An Assyrian priest and two other Assyrian Christians were arrested Friday in Turkey and slapped with terror charges for allegedly offering bread and water to Kurdish militants who visited his monastery, according to reports.
Priest Sefer Bileçen of the Mor Yakup Monastery in southeast Turkey was detained last Thursday, according to Mezopotamya news agency in addition to two other Assyrian Christians, Musa Tash Takin from Sidri and Youssef Yar from the Üçköy.
Bileçen’s arrest reportedly came in response to testimony provided by a member of the PKK-aligned People’s Defense Forces (HPG) who claimed that Bileçen gave bread and water to HPG members when they visited the church in 2018.
Bileçen is said to be the only caretaker of the monastery located in the town of Mardin.
“As men of God, priests have to comply when somebody asks for help, no matter what their religion, race, language or ideology,” Türker was quoted as saying.
“These arrests have left the 3,000 remaining Christians of the Syriac-Orthodox faith and Assyrian-Syriac ethnicity in a state of fear and confusion. This kind of behavior by the Turkish authorities is the reason why the vast majority of Christians of Tur Abdin have left the region, and live in scattered.”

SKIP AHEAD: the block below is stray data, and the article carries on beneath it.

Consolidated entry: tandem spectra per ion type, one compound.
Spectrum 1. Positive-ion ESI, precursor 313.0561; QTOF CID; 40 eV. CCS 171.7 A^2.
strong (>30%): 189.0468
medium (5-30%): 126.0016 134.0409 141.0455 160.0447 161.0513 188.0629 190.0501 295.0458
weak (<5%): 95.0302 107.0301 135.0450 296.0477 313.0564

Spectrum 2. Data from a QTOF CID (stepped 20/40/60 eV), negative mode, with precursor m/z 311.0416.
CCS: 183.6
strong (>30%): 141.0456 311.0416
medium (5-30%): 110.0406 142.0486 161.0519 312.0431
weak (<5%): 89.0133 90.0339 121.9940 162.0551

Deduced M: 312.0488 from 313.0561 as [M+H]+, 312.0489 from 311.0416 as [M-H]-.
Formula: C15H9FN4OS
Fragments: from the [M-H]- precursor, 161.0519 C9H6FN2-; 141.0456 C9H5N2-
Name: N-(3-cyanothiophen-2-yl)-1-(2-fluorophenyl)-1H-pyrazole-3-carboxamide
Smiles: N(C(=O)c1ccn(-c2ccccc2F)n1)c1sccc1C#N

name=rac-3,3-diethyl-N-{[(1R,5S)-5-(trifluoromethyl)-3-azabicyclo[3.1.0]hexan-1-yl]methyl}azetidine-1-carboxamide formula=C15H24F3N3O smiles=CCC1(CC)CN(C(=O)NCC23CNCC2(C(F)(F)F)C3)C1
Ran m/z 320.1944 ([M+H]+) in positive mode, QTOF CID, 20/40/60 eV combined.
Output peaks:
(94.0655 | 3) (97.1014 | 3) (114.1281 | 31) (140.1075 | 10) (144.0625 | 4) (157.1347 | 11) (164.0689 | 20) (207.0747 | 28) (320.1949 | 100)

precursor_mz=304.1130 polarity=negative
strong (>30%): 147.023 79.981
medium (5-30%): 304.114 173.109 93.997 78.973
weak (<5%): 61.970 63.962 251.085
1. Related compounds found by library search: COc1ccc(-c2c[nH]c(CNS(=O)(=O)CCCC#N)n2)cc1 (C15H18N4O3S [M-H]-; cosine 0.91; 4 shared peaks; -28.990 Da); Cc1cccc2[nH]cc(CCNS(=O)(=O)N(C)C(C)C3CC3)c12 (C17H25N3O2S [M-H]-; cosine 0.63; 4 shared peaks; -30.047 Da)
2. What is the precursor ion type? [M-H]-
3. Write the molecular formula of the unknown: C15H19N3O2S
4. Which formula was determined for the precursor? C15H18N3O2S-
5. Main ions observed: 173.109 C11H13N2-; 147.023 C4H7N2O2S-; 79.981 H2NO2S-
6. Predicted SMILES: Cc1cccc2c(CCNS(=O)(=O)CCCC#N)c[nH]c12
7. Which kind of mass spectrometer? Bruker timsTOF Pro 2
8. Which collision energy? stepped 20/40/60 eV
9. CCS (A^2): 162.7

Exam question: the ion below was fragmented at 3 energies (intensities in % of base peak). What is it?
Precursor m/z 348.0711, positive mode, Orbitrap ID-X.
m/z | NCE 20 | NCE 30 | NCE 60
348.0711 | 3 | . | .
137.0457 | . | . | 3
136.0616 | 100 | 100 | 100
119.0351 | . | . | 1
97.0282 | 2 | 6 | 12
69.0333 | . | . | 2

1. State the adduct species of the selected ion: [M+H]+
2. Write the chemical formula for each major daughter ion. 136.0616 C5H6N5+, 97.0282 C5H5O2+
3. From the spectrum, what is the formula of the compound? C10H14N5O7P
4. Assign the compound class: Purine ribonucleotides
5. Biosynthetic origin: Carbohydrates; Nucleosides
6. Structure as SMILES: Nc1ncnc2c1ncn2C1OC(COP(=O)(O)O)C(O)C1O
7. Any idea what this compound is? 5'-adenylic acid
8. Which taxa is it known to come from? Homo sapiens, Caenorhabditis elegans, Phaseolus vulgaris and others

According to A Demand for Action, the Mor Yakup Monastery was closed for two decades before Bileçen became a monk. The monastery is situated in an area that serves as a focal point in battles between the PKK and the Turkish government.
Uzay Bulut, a Turkish journalist, told the U.S.-based advocacy group International Christian Concern that Assyrians have been targeted and massacred for their ethnicity and religion for centuries.
Additionally, Turkey has reportedly deported numerous foreign pastors and missionaries in recent years.
United States Commission on International Religious Freedom ranks Turkey as a “Tier 2” country of concern for religious freedom violations in its 2019 annual report, stating that “religious freedom in Turkey remained deeply troubling.”